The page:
The 11th International Meeting on Microbial Epidemiological Markers (IMMEM XI) will be held from 9 – 12 March 2016 in Estoril, Portugal. At this year’s conference leading scientists in the field will summarize and explain the current changes in the understanding of disease transmission brought about by high-resolution molecular typing systems. Given its increasing importance, there will be a particular emphasis on whole genome sequencing and methodologies for complex data analysis. Keynotes will include lectures on microbial genomes, mobile genetic elements or disruptive technologies in infectious disease epidemiology.

The Lausanne University Hospital CHUV offers a permanent full-time position Professor of Bacteriology. Applications are accepted from biologists or medical doctors specialized in bacteriology with specific skills in bacterial genomics and/or metagenomics. He or she will lead the bacterial genomics and metagenomics unit, one of four diagnostic units of the institute of microbiology. He/she will provide undergraduate, postgraduate and further teaching in bacteriology, with a specific focus on bacterial genomics, functional genomics and/or metagenomics and also lead a high-level research programme in bacteriology. 

After eight successful years, Didier Raoult will step down as Editor-in-Chief of Clinical Microbiology and Infection in April 2016. We thank Didier Raoult for his excellent and valuable work for the journal. Since he took the lead in 2008 the number of submitted original papers and reviews increased from 908 to 1,535 submissions in 2015, and the journal’s impact factor increased from below 3 to 5.768.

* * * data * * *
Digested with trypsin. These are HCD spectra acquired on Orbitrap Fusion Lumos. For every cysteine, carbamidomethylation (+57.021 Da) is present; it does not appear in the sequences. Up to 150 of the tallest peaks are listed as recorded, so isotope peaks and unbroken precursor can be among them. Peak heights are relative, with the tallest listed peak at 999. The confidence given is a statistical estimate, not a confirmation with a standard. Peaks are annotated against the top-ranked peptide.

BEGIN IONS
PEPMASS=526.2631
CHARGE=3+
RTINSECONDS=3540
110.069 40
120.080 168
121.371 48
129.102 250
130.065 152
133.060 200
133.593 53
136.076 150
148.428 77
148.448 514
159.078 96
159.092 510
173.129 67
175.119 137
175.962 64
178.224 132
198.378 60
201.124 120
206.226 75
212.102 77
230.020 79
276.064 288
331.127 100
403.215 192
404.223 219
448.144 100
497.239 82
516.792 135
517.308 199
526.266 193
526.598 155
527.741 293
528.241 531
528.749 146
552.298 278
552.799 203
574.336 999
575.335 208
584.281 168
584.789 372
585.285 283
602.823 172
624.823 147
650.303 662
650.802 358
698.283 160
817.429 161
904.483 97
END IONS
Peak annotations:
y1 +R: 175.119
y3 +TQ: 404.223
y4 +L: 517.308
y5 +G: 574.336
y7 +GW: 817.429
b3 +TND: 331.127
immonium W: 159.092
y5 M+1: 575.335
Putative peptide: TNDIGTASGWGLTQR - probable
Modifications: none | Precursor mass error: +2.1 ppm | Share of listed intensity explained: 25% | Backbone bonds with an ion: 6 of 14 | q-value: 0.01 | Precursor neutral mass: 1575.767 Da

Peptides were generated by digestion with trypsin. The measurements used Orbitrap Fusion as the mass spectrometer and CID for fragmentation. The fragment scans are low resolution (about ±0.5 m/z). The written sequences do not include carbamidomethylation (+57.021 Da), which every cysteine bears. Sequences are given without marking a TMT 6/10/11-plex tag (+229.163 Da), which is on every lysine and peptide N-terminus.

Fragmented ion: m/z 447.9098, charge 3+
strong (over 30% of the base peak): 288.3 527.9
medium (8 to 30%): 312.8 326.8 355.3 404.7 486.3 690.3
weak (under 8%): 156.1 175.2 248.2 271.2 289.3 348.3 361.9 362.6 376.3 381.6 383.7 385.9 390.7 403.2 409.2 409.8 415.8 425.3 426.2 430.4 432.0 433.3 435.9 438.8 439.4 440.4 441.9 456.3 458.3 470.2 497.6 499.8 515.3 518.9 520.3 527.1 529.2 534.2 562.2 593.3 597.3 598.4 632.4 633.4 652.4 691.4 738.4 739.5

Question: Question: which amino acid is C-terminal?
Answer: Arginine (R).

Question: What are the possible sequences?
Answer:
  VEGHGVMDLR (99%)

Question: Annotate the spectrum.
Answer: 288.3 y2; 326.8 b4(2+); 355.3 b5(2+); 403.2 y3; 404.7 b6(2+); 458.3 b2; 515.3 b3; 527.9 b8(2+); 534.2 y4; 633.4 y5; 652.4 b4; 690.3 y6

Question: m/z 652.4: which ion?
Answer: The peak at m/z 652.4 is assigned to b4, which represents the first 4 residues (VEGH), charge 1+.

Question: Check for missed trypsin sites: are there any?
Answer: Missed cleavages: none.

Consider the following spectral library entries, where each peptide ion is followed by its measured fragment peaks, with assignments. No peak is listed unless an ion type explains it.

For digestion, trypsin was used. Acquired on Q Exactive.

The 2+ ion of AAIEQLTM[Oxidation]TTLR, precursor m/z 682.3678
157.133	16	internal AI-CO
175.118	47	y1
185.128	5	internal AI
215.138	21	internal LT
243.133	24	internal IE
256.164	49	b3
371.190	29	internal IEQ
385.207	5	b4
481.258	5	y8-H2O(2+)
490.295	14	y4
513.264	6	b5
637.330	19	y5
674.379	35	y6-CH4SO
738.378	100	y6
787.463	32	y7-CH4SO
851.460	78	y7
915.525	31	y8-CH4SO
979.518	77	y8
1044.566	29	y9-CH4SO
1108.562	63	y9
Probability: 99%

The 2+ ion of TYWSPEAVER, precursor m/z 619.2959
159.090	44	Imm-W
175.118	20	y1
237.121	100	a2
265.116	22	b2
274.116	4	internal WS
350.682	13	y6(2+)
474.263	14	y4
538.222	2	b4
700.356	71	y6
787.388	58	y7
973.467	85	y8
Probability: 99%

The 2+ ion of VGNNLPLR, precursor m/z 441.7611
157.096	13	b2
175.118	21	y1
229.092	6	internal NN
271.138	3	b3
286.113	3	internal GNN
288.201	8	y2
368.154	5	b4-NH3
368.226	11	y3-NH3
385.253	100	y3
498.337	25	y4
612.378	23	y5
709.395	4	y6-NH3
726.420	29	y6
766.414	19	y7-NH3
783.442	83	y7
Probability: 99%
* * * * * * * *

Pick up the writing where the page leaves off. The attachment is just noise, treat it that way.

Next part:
The new CMI editor and ex officio ESCMID EC member is Leonard Leibovici from the Rabin Medical Center in Tel Aviv, Israel. With Leonard Leibovici we have acquired an experienced editor. After serving on the the British Medical Journal‘s editorial board from 1999 to 2004 he was an editor (2005-2011) and a senior editor (2011 until now) with the Journal of Antimicrobial Chemotherapy. He has been in charge of more than 1,700 articles, and in this capacity at JAC has taken an active part in shaping the journal. We welcome him and wish him all the best in his new position.

The 11th International Meeting on Microbial Epidemiological Markers (IMMEM XI) will be held from 9 – 12 March 2016 in Estoril, Portugal.

The postgraduate education course PREPAREing for (Re-)Emerging Arbovirus Infections in Europe is taking place in Thessaloniki, Greece, from 7-9 March 2016. The objective of the course is to improve the participants’ knowledge of identification and management of arbovirus infections and outbreaks at local and European levels. The course is part of PREPARE, a project aimed at strengthening European preparedness for (re-)emerging infectious disease outbreaks.